CERN: The Heart of the Matter - Inside the world's largest particle accelerator
Live @ CERN People Ideas Tools Place
Live @ CERN
"Webcasts live from CERN

November 11 - 21, 2000

Online now
Nov 11 webcasts
Nov 12 webcasts
Nov 18 webcasts
Nov 19 webcasts

Find out the difference between a proton and a positron. See why antimatter isn't. Discover why you are made of matter that's as old as the universe. Scientists at CERN, the European Consortium for Nuclear Research, use some of the biggest tools in the world -- accelerators -- to look at subatomic particles, the tiniest things in our universe.

A live video link will take you to locations around CERN: the Antiproton Decelerator, a particle detector and CERN's treasury of vintage science tools, and more. We'll meet with scientists, machine operators, control-room jockies and others who make CERN a vibrant exciting location for doing science. We'll find out if scientists really think there is a parallel universe, take a look "under the hood" of their experiments, and find out what cool tools they use to do their work.

You'll need the Real Player to watch webcasts.
If you have problems viewing the webcast, see our help page .

After you watch our webcasts, let us know what you think .

PST = Pacific Standard Time
CHT = Swiss time

Saturday, November 11, 2000
Webcast #1
Host Rob Semper answers questions about antimatter from the Exploratorium's Webcast audience.
11 a.m. PDT (8 p.m. CHT):
The Heart of the Matter: A Look Inside Cern
What is antimatter and why are scientists studying it? How is the world's largest particle accelerator constructed? The Exploratorium's Rob Semper talks about how science is done at CERN.
Webcast #2
In the Exploratorium Webcast studio, Rob Semper (r) and Ron Hipschman talk with Melissa Alexander, who joins them virtually from Switzerland.
1 p.m. PDT (10 p.m. CHT):
Inside The AD: CERN's Antiproton Decelerator
A behind the scenes look at how the world's only antimatter factory works, complete with live footage from CERN and a virtual reality tour of the antimatter decelerator.

Live from CERN, researcher Rolf Landua explains why antimatter experiments is like arranging a marriage.
11 a.m. PDT (8 p.m. CHT):
Exotic Atoms and Antihydrogen:
Three Cool Experiments in the AD, part I

Scientists at CERN in Switzerland explain to the Exploratorium's San Francisco audience why preparing for antimatter experiments is like arranging a marriage.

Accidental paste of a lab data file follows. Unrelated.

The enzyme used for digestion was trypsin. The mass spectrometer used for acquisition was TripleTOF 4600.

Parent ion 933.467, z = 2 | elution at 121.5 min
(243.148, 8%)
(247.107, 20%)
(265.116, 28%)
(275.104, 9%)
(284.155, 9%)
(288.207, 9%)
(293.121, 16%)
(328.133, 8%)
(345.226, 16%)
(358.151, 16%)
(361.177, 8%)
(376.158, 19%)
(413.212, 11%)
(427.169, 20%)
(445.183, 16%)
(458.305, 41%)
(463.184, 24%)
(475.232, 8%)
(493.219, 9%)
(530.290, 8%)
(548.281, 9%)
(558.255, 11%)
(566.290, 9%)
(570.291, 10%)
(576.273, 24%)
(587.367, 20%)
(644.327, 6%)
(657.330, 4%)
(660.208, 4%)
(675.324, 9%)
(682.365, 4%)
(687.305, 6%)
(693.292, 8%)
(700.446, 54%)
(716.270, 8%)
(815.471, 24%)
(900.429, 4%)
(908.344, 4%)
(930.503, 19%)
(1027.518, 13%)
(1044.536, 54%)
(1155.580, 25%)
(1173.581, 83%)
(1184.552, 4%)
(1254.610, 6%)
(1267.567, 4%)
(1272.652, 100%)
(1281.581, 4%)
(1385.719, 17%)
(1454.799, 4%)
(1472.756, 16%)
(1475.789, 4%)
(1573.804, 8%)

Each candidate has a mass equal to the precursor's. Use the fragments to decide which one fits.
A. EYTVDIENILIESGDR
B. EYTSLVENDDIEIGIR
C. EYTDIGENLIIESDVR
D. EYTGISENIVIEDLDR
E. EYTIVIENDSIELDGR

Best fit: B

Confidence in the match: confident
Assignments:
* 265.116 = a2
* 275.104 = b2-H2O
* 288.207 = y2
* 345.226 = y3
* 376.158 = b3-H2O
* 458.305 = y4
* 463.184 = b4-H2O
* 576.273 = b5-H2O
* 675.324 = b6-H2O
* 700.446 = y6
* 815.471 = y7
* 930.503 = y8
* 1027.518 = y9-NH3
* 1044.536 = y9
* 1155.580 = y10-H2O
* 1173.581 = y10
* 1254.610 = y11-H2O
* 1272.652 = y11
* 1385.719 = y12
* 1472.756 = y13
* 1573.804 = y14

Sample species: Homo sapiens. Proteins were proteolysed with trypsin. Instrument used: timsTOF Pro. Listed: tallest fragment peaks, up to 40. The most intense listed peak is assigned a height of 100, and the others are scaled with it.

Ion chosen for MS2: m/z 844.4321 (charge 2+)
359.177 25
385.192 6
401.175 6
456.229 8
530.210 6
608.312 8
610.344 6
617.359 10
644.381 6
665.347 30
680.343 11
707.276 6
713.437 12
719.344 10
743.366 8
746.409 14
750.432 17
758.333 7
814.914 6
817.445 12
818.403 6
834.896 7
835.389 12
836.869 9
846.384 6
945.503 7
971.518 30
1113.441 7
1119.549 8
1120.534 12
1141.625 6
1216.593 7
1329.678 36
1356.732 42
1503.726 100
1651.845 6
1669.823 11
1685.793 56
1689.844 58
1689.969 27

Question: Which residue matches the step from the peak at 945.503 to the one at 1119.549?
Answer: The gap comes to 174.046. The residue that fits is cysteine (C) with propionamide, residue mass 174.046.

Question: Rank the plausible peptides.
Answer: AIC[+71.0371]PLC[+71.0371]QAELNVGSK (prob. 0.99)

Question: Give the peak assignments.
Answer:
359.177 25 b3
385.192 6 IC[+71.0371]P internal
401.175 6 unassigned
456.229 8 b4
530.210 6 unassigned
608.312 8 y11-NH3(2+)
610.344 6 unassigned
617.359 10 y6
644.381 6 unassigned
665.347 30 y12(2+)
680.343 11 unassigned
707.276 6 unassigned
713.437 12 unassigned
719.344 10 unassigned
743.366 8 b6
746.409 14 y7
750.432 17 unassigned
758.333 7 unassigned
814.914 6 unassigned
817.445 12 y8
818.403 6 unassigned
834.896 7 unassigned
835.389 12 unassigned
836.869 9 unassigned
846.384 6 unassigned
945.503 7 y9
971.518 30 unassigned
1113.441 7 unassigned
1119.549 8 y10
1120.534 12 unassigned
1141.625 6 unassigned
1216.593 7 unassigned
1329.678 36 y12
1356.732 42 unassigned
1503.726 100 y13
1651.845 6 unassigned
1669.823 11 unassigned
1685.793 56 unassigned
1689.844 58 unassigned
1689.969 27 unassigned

Webcast #4
A technician at CERN pulls a very cold accelerator pipe out of a magnet in the ATHENA experiment.
1 p.m. PDT (10 p.m. CHT):
Exotic Atoms and Antihydrogen:
Three Cool Experiments in the AD, part II

Making antihydrogen is no easy matter. Rearchers at CERN show Melissa Alexander and Tom Humphrey where positrons live and how they keep them as cold as deep space.

Saturday, November 18, 2000
Webcast #5
The "Mission Impossible" team searching for antiprotons.
11 a.m. PDT (8 p.m. CHT):
The Antimatter Factory
Follow CERN's Mission Impossible team as they races against the clock to collect all they need to bring antihydrogen back to CERN's webcast headquarters.

For the complete CERN webcast without Exploratorium commentary, CLICK HERE .

Webcast #6
Exploratorium physicist Tom Humphrey sits on a quadrupole magnet that holds a piece of beam pipe.
11 a.m. PDT (8 p.m. CHT):
Antimatter: The cool tool tour
The Exploratorium's Tom Humphrey takes you around the Antiproton Decelerator, from beam pipes to antihydrogen traps.

Sunday, November 19, 2000
Webcast #7
CERN's Alvaro De Rujala explains the importance of the Higgs boson.
11 a.m. PDT (8 p.m. CHT):
The Mystery of the Higgs Boson
Have CERN's scientists seen a glimpse of the particle that could complete the Standard Model? Hear about the science behind the search, and take a tour of the detector.
Webcast #8
Looking down the hall of the now-defunct LEP detector.
11 a.m. PDT (8 p.m. CHT):
The Quest for the Higgs Boson
What does it mean to find the Higgs? Hear how this elusive particle could change our understanding of physics.

Additional CERN Webcast - November 21, 2000

CLICK HERE for an additional CERN originated webcast!

National Science Foundation

Tandberg USA

"Quark Sing-a-long" theme music used with permission.
Composed and performed by Lynda Williams,


The Heart of the Matter



© 2000 The Exploratorium